When one thinks of technological advancement, Lithuania is not usually the first country to spring to mind. For fintech, however, the country has become a hub of innovation. Authorities at national and municipal levels have shown a strong commitment to the sector, creating a fintech‑friendly regulatory environment. And the central bank is no exception.
Through the Bank of Lithuania, fintech firms have been granted direct access to the Single European Payments Area, and can therefore issue International Bank Account Numbers. The central bank is also in the process of launching a blockchain‑based regulatory sandbox and has streamlined the licensing process for fintechs. For these reasons, the central bank has claimed this year’s Central Banking FinTech & RegTech Catalyst Award.
One of the biggest hurdles for fintech firms looking to enter the market is obtaining a licence, which can require jumping through a number of regulatory hoops – it can be long, arduous and costly. In some European Union countries, this can take 12 months, but in Lithuania it takes just three, thanks to the central bank’s new approach. In 2017, the central bank began a newcomer programme allowing start-ups and investors to meet with the regulator to understand whether their business plans are in line with the applicable regulatory environment. They can then apply for a licence through the new e-licensing tool.
Currently, the tool allows institutions to apply for two types of licence: a payment system provider licence and an electronic money licence. The central bank is also now making ‘enhancements’ that will allow other licence types and further features. Via the new platform, firms are able to specify which licence they wish to apply for. The system then automatically generates a list of mandatory documents that need to be submitted, alongside guidance relating to disclosure.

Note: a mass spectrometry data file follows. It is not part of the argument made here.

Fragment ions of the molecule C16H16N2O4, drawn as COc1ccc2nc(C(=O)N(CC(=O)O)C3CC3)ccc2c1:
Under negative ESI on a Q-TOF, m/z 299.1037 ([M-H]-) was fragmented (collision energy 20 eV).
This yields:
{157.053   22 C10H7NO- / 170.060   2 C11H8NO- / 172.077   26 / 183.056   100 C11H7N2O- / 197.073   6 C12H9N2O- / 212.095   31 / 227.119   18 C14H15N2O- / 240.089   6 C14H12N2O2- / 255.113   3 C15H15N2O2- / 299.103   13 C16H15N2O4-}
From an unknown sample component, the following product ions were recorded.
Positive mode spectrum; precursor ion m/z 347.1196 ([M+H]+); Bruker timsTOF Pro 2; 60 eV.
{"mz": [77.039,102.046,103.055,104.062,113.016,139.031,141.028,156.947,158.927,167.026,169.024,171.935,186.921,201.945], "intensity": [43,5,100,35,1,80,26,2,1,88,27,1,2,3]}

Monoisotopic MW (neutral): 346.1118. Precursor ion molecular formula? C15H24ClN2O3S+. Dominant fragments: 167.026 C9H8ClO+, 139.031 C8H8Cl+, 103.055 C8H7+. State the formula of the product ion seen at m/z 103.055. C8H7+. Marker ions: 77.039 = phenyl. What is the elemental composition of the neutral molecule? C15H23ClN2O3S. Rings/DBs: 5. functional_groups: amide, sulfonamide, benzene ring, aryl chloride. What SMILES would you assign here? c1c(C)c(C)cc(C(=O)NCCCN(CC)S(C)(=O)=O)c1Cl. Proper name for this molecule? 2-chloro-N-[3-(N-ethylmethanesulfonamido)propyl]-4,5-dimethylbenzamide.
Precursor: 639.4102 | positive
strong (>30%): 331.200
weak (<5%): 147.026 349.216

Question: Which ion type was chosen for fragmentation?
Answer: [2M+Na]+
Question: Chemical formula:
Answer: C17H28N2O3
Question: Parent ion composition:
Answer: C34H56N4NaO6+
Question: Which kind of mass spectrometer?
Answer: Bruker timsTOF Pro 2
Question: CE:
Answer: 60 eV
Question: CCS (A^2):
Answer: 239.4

Fintechs looking to offer banking services in Lithuania are also not hindered by capital requirements. The central bank mandates firms have €1 million in capital – the smallest requirement in the eurozone.
Around 30 ‘electronic money’ institutions were granted licences by the Bank of Lithuania in 2017; in 2016, this number was just 12.
The Bank of Lithuania’s sandbox, meanwhile, will give start‑ups a launchpad from which to learn about national regulation and ensure they are compliant before going to market. Fintechs can develop services and products in a real‑world environment with real customers while being overseen by the regulator. Recently, the central bank has made tweaks to its sandbox. Specifically catering for firms looking to build financial services around blockchain, the central bank has built its own – LBChain – which firms can use to test their products and services. This new element of the sandbox will go live in 2019.